The ball dropped and then it was over. Just like that. Whoosh!
“Good times,’’ said my son Henry, all misty-eyed and wistful for what had passed.
I couldn’t agree more. Another year, another batch of columns.
With 2011 in the rearview mirror, it’s time to thank all those courageous souls for speaking up and being such good sports. It’s not easy to reveal the gritty details of your life. Charlie, my sons, the butcher, the guys on Pawn Stars — I owe you a burger. A final tribute is in order.
The Old Man and the Scallops
I don’t know who you are, but I want to thank you for selling a fistful of scallops to my son Peder on a spring day. I thought he was running off to the convenience store for Skittles, but, no, he went full speed ahead to your fine fish market and butcher shop and bought slimy shellfish.
I’m sure his purchase was one of the more unusual transactions of the hour, if not the year. It’s not every day that an 11-year-old kid walks into your shop and asks for scallops. But let me assure you that my firstborn was not seeking fish bait.
As the sous chef in our house, he skillfully transformed those chunks of protein into a mouth-watering delicacy that involved scallions, garlic, paprika and a dash of love. Expect to see him again, dear butcher, but this time for squid.
The Good Doctor
After my husband cut his palm shucking oysters one summer night, we rushed to Miriam Hospital, where a convivial physician named Dr. Cummings closed the ugly gash with three grand stitches. Back home, we indulged in a touch of the grape to recover from the ordeal.
Later that evening, a nurse called to say that my husband had forgotten his book. I told her we were too wiped out (tipsy?) to retrieve it that night. In an unexpected gesture of human kindness, Dr. Cummings offered to drop the book off after her shift ended.
Heat Lightning was on our front steps in the morning.
Who says house calls are a thing of the past?
With the economy in the tank, it’s bad enough to be a clotheshorse, but downright disgraceful to admit it to the world. That’s exactly what 20-some- thing Amanda Hearst did when she prattled on in exhaustive detail about what she wore in an annoying column in The New York Times called “What I Wore.”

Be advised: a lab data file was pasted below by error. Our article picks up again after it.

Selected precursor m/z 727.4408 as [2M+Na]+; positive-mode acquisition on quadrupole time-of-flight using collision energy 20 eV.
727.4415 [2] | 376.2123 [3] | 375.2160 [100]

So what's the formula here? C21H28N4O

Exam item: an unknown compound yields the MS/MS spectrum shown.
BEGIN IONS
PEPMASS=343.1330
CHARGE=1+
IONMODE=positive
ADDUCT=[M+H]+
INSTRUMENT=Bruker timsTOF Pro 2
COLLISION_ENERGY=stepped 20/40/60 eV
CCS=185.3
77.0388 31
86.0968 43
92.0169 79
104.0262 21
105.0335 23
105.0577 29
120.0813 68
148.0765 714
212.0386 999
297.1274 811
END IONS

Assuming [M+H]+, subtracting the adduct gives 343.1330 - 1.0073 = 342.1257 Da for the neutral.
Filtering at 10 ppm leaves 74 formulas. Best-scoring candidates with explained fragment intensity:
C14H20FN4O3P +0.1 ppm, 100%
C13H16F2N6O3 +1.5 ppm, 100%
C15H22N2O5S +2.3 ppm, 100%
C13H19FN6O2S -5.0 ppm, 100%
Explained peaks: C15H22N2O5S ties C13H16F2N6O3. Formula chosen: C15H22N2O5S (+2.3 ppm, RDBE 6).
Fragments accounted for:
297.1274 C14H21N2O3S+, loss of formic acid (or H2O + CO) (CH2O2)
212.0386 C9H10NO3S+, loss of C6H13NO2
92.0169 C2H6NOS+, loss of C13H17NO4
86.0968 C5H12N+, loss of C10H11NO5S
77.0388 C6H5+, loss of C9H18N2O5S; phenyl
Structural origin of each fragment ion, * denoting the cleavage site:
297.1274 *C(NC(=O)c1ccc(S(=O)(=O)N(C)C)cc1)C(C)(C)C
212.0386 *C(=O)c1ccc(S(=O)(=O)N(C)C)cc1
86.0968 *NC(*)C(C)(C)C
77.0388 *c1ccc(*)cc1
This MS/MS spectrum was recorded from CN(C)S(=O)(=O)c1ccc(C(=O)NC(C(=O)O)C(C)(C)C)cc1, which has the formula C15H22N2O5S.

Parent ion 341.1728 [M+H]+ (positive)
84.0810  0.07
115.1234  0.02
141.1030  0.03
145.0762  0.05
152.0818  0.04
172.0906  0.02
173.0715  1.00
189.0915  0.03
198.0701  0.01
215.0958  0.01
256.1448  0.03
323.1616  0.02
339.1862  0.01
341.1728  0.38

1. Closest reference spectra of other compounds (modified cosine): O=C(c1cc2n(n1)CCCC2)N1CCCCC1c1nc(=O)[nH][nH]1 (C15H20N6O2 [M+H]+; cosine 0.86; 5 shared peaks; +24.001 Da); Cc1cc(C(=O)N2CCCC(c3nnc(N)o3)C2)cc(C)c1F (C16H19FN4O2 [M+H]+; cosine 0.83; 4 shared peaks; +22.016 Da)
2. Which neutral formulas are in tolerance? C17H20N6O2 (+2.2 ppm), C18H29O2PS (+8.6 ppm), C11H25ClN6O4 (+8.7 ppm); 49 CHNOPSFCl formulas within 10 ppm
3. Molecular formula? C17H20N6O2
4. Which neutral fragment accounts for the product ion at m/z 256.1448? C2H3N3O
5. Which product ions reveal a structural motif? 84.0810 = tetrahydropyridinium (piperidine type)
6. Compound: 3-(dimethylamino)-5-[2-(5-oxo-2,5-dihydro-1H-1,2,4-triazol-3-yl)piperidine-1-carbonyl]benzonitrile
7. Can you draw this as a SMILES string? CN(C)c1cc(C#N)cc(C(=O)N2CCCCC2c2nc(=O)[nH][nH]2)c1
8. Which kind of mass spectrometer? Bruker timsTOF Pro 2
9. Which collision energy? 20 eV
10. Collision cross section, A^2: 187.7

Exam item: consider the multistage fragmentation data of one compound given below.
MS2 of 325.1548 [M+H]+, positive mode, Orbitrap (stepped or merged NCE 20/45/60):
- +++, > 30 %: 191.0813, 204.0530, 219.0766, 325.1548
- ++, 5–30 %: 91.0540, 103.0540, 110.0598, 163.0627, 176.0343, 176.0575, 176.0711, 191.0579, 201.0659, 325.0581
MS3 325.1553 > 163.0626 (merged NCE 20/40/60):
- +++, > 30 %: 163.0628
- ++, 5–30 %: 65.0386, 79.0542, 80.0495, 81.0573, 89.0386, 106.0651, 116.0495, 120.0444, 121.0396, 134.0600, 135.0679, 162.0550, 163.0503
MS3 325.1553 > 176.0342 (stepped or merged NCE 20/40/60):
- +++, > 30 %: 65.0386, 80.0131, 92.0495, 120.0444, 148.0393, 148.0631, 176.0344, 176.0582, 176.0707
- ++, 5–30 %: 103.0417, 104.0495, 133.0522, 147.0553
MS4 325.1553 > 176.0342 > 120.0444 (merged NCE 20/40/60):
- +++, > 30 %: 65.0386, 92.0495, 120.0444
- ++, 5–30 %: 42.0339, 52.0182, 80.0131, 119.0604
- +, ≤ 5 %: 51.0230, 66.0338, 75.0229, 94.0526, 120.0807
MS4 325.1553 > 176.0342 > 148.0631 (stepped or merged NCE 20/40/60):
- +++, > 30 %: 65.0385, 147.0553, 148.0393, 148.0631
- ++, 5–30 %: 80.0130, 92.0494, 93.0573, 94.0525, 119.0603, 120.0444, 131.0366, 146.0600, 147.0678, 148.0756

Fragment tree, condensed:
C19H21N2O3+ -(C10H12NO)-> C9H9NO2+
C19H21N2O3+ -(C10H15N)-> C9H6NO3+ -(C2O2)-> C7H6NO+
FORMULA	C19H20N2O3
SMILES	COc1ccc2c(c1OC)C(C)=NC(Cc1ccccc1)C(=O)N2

I haven’t seen the column in a few weeks, so I hope the editors wised up and decided to give it the heave-ho. Those references to “batik-print Zara tulip skirts’’ and “black Lululemon leggings’’ put me to zzz.
Yes, I poked fun at Amanda for her excess, and I won’t apologize. Earth to Amanda: One in three Americans is either poor or perilously close to it. If you must spend $300 on leggings, at least keep it a secret.
I also advise the Olsen twins to keep quiet about the $39,000 alligator backpack from their luxury line, Bad Taste. According to news reports, the backpack is so popular among the one percent, the twins are struggling to meet demand.
Occupiers, meet me on the catwalk.
If you’ve lived in this state for any length of time you’ll know the name — M. Charles Bakst. He was a long-time reporter at The Providence Journal and the paper’s legendary political columnist from 1995 until his retirement in 2008.
But few people know that Charlie, as he’s called by friends in and out of the newsroom, had two heart attacks in 2009 during his annual pilgrimage to Red Sox spring training in Fort Meyers, Florida.
Thankfully he survived, but his life has changed in a big way. He eats hummus, not pastrami sandwiches. He exercises on a treadmill every day and he has slimmed down to 145 pounds.
“You have to tell yourself that you have a lot to live for and that you can do almost anything you did before, yet in moderation,’’ Charlie told me. “You just try to get as much out of life as possible.’’
He looks great. But don’t take my word for it. You can find him at Starbucks, one of his favorite hangouts since moving to the East Side from Barrington. He’s the guy who knows just about everyone in the room. He might have a few crumpled newspapers under his arm too.
Vegas on My Mind
I’d like to give the boys from Vegas a shout-out for creating one of the best reality shows on television, Pawn Stars.
The series chronicles the daily happenings at the Gold & Silver Pawn Shop, a family-owned business in Las Vegas run by men with well-tended hair and pinky rings. We’ve been hooked since my son Henry discovered the show channel surfing one night.
We like the program because we have a lot of stuff around our house that we’d like to unload some day. I detailed our extensive collection of oddities in a column that I wrote back in October and emailed to the pawn shop, hoping to get a cameo on the show.
I’m still waiting to hear back from them.
Just to reiterate, guys. We have autographed photographs of Mary Pickford and Douglas Fairbanks, Jr. They were actors in the 1920s. They were married — to each other. Their Beverly Hills mansion was called Pickfair. Douglas was a swashbuckler.
No, the photos are not in color.
But yes, I can fly to Vegas on short notice.
Elizabeth Rau is an East Side resident who can be reached at firstname.lastname@example.org.